A final question remains for the re-becoming theory: What happens to the ordinary person upon physical death? To answer this we have to see how the rebirth theory deals with it. There the ordinary person continues with his saṃsāric journey. But the fate of the liberated person, who has already reached Nirvana (nibbāṇa) while alive upon Enlightenment is an unresolved (avyākata) matter. So too the fate of the individual in the re-becoming theory will also remain unresolved. Buddhism does not deal with such unresolved questions. So according to the re-becoming theory the liberated person has no Kamma to experience and after death is in the unresolved state. The unliberated will sufffer the consequences of the karma done in his life time  and after death is also in an unresolved state.

§ 5. Conclusion

      This article is part of a project by the Author to examine all the main religions in the world from the perspective of Buddhism. Already articles have been written and placed on the Internet on (1) Islam (Buddhism and the Critique of Islam and Some Aspect of Islam), and (2) Hinduism (Hinduism in a Buddhist Perspective). (These articles can be seen by clicking on the links given.) This article adds Christianity (with some comments on Judaism) to the above. Buddhism, Hinduism, Christianity and Islam today account for 4 billion of the 7 billion people in the world. The rest either subscribe to minor religions or do not profess a religion at all.
      Some comments of the four religions involved may be in order. Hinduism is the only tradition that is not associated with a single teacher. It originated as the Vedas which were the traditional beliefs and practices of the original 'Aryan' invaders to India (about 1500 BCE). It was radically changed by the writers of the Upanishads (called the Vedanta). After that came Buddhism and Jainism. Still later Hinduism emerged, based on the Bhagavad-Gīta, but still in the ancient Vedic tradition. Christianity and Islam came from a different (Semitic) tradition (later called Judaism), ascribed originally to the Prophet Abraham. These three religions have been called Abrahamic religions. This article deals with Christianity which is traditionally attributed to a Jew named Jesus who introduced some changes to his Hebrew religion but not radically departing from it. It is now commonly designated as Judeo-Christianity.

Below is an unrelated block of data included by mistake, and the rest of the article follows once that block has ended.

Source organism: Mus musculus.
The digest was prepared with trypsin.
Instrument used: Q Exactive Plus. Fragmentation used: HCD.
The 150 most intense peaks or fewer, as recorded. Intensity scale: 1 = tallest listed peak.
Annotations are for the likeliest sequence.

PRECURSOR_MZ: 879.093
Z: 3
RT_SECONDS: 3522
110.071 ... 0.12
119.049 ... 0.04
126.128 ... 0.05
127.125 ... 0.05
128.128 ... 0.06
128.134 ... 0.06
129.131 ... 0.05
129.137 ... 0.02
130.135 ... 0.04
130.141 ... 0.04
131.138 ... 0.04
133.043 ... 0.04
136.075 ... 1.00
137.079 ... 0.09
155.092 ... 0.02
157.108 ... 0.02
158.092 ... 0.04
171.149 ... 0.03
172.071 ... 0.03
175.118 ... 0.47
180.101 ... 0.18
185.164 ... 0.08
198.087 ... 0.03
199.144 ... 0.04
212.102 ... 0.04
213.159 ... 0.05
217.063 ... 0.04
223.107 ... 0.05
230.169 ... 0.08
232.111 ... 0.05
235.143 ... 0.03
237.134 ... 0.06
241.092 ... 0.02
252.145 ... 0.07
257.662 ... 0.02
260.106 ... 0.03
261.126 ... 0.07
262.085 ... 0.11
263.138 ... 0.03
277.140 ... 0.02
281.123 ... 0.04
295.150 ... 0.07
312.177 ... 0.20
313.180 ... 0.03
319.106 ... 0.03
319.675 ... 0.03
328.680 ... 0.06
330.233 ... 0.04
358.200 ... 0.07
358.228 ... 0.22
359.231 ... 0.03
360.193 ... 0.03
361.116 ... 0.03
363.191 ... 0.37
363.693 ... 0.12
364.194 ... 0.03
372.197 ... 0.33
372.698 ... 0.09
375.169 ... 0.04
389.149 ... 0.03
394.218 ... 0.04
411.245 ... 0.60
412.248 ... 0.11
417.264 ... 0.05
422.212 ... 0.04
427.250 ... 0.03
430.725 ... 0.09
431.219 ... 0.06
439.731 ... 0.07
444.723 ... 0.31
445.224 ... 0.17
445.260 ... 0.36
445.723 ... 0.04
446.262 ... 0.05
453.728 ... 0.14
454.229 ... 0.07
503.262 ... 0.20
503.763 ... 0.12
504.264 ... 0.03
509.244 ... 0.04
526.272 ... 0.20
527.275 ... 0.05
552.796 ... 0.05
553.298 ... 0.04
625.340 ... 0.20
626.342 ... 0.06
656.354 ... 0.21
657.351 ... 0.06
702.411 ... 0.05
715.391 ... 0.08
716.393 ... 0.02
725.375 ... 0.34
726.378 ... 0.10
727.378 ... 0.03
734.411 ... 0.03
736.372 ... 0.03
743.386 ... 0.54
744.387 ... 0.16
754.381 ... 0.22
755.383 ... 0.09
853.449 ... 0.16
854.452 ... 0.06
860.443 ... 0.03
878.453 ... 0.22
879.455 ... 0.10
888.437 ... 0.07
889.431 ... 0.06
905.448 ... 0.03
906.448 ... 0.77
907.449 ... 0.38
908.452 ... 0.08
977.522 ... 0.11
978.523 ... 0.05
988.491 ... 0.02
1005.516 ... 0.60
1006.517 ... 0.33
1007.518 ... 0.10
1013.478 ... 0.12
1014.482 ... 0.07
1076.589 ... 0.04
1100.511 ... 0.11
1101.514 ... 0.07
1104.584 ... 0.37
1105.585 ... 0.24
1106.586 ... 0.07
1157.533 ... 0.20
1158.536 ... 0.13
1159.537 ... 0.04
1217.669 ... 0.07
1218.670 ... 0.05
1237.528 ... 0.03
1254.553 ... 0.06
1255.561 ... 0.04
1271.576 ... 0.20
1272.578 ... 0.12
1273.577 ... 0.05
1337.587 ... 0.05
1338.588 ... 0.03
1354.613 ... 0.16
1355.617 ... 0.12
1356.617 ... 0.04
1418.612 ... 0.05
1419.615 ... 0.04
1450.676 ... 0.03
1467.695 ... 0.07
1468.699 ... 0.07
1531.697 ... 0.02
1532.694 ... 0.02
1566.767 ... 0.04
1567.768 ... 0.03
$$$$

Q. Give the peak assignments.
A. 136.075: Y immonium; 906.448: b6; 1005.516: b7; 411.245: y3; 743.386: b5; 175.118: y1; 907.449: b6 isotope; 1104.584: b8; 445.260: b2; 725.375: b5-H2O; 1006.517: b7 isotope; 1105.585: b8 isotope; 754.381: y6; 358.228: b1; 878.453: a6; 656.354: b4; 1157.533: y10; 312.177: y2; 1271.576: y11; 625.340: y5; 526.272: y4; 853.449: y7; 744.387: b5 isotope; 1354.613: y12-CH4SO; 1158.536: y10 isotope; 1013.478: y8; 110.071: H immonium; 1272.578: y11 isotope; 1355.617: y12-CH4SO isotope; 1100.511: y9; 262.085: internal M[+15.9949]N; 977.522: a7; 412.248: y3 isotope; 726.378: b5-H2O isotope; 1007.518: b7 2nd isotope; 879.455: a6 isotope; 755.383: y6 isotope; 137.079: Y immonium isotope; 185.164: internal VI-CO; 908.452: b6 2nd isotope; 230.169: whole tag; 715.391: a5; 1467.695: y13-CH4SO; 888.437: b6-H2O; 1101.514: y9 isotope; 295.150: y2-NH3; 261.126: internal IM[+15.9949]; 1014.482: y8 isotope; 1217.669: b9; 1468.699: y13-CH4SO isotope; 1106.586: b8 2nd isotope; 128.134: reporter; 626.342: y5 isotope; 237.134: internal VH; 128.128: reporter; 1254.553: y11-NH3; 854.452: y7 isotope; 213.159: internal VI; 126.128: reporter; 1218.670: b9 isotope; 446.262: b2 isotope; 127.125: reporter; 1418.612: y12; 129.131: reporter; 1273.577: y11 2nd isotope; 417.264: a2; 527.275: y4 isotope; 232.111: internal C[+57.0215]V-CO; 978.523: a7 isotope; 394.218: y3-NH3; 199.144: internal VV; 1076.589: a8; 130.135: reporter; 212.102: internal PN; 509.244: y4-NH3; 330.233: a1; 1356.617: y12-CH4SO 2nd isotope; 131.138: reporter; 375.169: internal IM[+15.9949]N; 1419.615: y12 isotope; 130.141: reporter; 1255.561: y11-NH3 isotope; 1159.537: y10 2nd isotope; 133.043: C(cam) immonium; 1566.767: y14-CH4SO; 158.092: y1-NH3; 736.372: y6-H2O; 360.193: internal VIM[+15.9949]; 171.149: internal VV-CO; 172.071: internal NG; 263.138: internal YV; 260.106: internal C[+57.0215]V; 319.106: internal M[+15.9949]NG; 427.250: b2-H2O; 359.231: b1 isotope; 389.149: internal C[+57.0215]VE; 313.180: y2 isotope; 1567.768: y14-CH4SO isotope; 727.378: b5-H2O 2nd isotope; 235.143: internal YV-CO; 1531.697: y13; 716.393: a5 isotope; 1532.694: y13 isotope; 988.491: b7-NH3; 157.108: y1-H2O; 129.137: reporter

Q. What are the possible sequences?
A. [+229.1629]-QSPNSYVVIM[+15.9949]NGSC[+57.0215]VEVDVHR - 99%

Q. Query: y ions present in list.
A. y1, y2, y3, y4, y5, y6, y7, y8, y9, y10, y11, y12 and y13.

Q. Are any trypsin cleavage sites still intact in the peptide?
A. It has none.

While a great deal has been written on these major religions much of it has not been critical enough. The followers of the various religions have uncritically accepted the claims of their religion as inerrant truth. In the Abrahamic tradition criticism of religion has been made into a punishable offence, sometimes with death. Blasphemy is still considered a punishable. The Indian tradition has been more tolerant (with few exceptions). Buddhism has been the earliest to condemn blasphemy-type censorship. Once when the monks complained to the Buddha that others were critical of him, his doctrine and the Sangha he advised them thus: "If others should speak against me or the Dhamma or the Sangha you should not on that account either bear malice or suffer heart-bearing or feel ill-will. If you do so would you then be able to judge how far that speech of theirs is well said or ill. (Dīgha Nikāya)." This advice applies to criticism of any religious proposition. It is in that sprit that the various religions in the world have been considered by me. Always what is important is whether what is professed is correct or not, not any other consideration.